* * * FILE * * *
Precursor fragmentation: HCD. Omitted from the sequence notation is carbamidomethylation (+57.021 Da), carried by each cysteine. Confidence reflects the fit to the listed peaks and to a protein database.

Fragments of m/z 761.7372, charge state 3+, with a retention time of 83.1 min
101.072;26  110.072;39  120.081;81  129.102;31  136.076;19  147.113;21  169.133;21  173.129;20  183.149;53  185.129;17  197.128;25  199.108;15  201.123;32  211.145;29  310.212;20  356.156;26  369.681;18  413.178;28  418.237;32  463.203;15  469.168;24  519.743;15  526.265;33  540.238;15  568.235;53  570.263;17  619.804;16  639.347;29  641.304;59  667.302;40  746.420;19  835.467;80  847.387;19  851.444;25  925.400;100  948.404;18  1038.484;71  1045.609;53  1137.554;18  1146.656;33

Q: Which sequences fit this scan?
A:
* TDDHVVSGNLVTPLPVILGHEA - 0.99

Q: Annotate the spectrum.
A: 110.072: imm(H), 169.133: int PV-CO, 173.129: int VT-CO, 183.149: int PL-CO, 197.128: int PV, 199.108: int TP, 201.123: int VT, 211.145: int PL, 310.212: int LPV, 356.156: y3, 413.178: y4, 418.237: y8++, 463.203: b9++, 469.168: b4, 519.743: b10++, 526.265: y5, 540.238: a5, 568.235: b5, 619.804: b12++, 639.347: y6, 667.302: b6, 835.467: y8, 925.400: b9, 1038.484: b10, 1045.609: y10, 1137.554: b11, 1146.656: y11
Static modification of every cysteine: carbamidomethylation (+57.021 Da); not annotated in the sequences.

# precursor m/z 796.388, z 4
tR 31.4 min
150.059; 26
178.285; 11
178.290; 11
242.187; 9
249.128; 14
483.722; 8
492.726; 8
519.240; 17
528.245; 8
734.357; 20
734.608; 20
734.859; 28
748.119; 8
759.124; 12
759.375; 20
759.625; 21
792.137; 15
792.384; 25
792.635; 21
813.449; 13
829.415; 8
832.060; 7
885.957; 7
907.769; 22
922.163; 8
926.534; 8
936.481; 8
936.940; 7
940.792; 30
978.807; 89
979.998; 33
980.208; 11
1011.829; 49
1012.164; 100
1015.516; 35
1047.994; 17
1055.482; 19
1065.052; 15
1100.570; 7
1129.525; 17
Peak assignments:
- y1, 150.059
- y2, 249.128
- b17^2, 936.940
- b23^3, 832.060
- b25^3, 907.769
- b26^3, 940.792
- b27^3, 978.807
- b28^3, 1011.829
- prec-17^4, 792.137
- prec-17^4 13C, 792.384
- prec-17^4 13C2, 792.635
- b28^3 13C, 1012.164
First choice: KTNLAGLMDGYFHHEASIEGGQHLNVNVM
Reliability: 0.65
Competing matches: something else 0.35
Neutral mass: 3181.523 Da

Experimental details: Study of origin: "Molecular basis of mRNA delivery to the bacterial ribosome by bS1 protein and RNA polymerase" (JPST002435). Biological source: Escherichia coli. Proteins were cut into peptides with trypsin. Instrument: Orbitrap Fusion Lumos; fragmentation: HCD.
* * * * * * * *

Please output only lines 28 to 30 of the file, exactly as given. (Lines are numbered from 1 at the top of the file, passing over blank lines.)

792.137; 15
792.384; 25
792.635; 21